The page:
Getting to Broome 2020

The travel plan for our trip north – 2020

We usually try to get to our destination quickly when travelling to the top end to get away from the southern winter. Being mindful of fatigue and road safety, we will often travel distances of between 400 to 700kms a day, always staying in tune with our body clocks and travelling only at the times we know we’re alert and fully awake. For us that means early morning starts and making sure we’re off the road before 4pm. Both Paul and I are definitely morning people, so being off the road before any sign of dusk is vital for us to avoid travel fatigue.

This trip we decided we’d try something different with slightly shorter travelling days, and more of them. We carefully planned all our travel days  with none to be more than 450kms. We wanted to focus on the journey this time, not just the destination. Using Wiki Camps we made our plan. 337kms on our first day took us around the outskirts of Perth and saw us to our first destination, Wannamal (near New Norcia).

This has become both our favourite first, and favourite last stop on our trips to and from the north of our country.  It skirts the city of Perth and seems to get us on the way quickly. See the map below for the full travel plan of overnight stops:

So how did it go, did we stick to it? (We’re notorious for not sticking to plans. ) Almost! We found we had time for a more leisurely breakfast, and for Mr Tilly to enjoy a short walk before we set off each morning, and we were still on the road most days by around 8.30am.  We arrived at each days planned overnight roadside stop some time between 12.30 and 2pm. This meant we had a few hours of daylight to enjoy a good walk and to explore the surroundings, and to wind down at the days end. We stayed with the plan for all the stops with the exception of Stanley, the very last one. It was prior to mid-day when we arrived at Stanley, and Broome was calling. With only 209kms to go and so much time left in the day, we decided to keep going.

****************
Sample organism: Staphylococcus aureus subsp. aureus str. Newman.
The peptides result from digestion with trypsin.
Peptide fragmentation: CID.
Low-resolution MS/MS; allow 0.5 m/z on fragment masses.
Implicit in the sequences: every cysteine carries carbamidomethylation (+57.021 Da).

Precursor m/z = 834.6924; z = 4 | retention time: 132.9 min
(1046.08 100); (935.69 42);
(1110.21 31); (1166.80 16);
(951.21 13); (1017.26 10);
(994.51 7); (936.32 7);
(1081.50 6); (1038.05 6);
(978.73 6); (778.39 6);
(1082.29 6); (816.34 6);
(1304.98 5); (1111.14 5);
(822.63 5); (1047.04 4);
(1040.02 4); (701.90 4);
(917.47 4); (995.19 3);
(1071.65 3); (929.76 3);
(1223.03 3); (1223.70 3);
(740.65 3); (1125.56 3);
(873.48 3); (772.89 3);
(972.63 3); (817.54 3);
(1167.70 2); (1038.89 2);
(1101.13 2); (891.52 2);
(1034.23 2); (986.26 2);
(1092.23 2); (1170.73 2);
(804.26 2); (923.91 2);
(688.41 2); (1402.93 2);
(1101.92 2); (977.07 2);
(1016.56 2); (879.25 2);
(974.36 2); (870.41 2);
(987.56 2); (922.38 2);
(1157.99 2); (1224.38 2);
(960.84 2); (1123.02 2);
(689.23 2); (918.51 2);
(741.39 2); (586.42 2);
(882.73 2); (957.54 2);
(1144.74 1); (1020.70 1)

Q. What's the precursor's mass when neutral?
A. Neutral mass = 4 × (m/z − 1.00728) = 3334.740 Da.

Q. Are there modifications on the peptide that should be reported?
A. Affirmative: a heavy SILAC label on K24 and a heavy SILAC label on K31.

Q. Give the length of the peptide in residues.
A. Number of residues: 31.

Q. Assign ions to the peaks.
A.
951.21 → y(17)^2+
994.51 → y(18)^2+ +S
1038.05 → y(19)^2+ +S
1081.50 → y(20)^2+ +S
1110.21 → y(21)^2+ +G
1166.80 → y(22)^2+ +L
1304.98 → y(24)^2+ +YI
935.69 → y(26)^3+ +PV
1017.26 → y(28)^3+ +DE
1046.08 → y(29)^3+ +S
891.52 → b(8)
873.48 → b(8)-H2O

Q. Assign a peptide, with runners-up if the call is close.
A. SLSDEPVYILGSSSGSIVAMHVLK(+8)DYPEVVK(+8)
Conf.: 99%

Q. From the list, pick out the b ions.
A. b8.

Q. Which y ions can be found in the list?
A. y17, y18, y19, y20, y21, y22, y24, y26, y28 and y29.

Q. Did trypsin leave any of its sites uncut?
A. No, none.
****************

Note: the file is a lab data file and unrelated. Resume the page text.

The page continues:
Picking our overnight free stops

So, how do we pick an overnight stops. We look at all the available destinations on Wiki camps, and by clicking on them we find what is available there, and how many stars the place has earned from independent travellers, people just like us who are travelling the roads. I’ve used Kirkalocka as an example below. You’ll see that the first thing that pops up when clicking on Kirkalocka is the facilities available there. (We have previously marked Kirkalocka as a favourite – hence the  heart)

You can see that a 24 hour stop is allowed, dogs are permitted, there are toilets, a dump point for caravan toilets to be emptied, bins, fire pits and picnic tables there. There is also telstra reception, and it is suitable for tents, mobile campers, camper trailers, caravans and big buses. It has gained more than 4 stars so, it’s likely to be a reasonable place, and will attract travellers in sufficient numbers so as we’ll feel safe. 

Next we read the independent reviews on Wiki.

And we look at the photos that people have posted on Wiki.

The road side places are usually free, although some require a small donation (Wannamal asks for a small donation).